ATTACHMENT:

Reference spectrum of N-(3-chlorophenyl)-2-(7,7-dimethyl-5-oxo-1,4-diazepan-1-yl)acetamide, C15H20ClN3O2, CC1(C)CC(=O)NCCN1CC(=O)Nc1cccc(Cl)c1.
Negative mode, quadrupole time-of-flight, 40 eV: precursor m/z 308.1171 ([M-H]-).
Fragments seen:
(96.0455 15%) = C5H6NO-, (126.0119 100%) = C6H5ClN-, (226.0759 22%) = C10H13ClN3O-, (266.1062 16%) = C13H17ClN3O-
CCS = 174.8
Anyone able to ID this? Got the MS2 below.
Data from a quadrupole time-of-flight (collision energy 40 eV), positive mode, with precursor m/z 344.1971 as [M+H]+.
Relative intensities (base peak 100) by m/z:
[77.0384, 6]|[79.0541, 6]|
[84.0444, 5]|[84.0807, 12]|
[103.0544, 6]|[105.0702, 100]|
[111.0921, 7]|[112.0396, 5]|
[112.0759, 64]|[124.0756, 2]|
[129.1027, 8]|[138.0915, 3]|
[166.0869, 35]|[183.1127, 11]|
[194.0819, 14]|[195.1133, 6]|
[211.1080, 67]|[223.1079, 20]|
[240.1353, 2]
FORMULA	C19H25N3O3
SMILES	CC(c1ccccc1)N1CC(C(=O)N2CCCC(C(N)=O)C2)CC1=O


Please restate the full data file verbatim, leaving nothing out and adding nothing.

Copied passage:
Reference spectrum of N-(3-chlorophenyl)-2-(7,7-dimethyl-5-oxo-1,4-diazepan-1-yl)acetamide, C15H20ClN3O2, CC1(C)CC(=O)NCCN1CC(=O)Nc1cccc(Cl)c1.
Negative mode, quadrupole time-of-flight, 40 eV: precursor m/z 308.1171 ([M-H]-).
Fragments seen:
(96.0455 15%) = C5H6NO-, (126.0119 100%) = C6H5ClN-, (226.0759 22%) = C10H13ClN3O-, (266.1062 16%) = C13H17ClN3O-
CCS = 174.8
Anyone able to ID this? Got the MS2 below.
Data from a quadrupole time-of-flight (collision energy 40 eV), positive mode, with precursor m/z 344.1971 as [M+H]+.
Relative intensities (base peak 100) by m/z:
[77.0384, 6]|[79.0541, 6]|
[84.0444, 5]|[84.0807, 12]|
[103.0544, 6]|[105.0702, 100]|
[111.0921, 7]|[112.0396, 5]|
[112.0759, 64]|[124.0756, 2]|
[129.1027, 8]|[138.0915, 3]|
[166.0869, 35]|[183.1127, 11]|
[194.0819, 14]|[195.1133, 6]|
[211.1080, 67]|[223.1079, 20]|
[240.1353, 2]
FORMULA	C19H25N3O3
SMILES	CC(c1ccccc1)N1CC(C(=O)N2CCCC(C(N)=O)C2)CC1=O